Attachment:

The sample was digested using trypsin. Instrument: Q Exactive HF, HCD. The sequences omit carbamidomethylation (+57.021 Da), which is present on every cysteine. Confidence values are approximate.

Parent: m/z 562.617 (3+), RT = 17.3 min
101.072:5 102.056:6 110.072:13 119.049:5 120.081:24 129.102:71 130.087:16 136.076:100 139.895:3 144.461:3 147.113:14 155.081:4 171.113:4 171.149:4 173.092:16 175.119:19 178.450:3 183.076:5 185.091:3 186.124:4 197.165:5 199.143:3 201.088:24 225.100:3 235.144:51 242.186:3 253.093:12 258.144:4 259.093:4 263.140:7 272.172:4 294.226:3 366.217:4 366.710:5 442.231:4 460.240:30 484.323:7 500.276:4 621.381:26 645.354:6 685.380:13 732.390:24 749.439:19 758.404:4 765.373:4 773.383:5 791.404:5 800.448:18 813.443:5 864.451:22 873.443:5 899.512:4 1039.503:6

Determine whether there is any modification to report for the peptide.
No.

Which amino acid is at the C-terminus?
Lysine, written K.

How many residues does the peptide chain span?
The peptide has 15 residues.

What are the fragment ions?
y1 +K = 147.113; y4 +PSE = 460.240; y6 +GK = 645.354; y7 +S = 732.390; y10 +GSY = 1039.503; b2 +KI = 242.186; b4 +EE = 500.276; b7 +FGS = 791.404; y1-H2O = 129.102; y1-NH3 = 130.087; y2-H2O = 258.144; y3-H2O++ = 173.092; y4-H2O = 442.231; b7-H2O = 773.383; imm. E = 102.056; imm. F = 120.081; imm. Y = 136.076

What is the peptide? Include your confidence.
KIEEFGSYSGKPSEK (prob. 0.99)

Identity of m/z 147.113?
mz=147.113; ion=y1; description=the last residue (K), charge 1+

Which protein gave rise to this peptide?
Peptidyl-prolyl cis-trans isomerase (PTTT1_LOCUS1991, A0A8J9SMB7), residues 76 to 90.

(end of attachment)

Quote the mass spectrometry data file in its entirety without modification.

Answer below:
The sample was digested using trypsin. Instrument: Q Exactive HF, HCD. The sequences omit carbamidomethylation (+57.021 Da), which is present on every cysteine. Confidence values are approximate.

Parent: m/z 562.617 (3+), RT = 17.3 min
101.072:5 102.056:6 110.072:13 119.049:5 120.081:24 129.102:71 130.087:16 136.076:100 139.895:3 144.461:3 147.113:14 155.081:4 171.113:4 171.149:4 173.092:16 175.119:19 178.450:3 183.076:5 185.091:3 186.124:4 197.165:5 199.143:3 201.088:24 225.100:3 235.144:51 242.186:3 253.093:12 258.144:4 259.093:4 263.140:7 272.172:4 294.226:3 366.217:4 366.710:5 442.231:4 460.240:30 484.323:7 500.276:4 621.381:26 645.354:6 685.380:13 732.390:24 749.439:19 758.404:4 765.373:4 773.383:5 791.404:5 800.448:18 813.443:5 864.451:22 873.443:5 899.512:4 1039.503:6

Determine whether there is any modification to report for the peptide.
No.

Which amino acid is at the C-terminus?
Lysine, written K.

How many residues does the peptide chain span?
The peptide has 15 residues.

What are the fragment ions?
y1 +K = 147.113; y4 +PSE = 460.240; y6 +GK = 645.354; y7 +S = 732.390; y10 +GSY = 1039.503; b2 +KI = 242.186; b4 +EE = 500.276; b7 +FGS = 791.404; y1-H2O = 129.102; y1-NH3 = 130.087; y2-H2O = 258.144; y3-H2O++ = 173.092; y4-H2O = 442.231; b7-H2O = 773.383; imm. E = 102.056; imm. F = 120.081; imm. Y = 136.076

What is the peptide? Include your confidence.
KIEEFGSYSGKPSEK (prob. 0.99)

Identity of m/z 147.113?
mz=147.113; ion=y1; description=the last residue (K), charge 1+

Which protein gave rise to this peptide?
Peptidyl-prolyl cis-trans isomerase (PTTT1_LOCUS1991, A0A8J9SMB7), residues 76 to 90.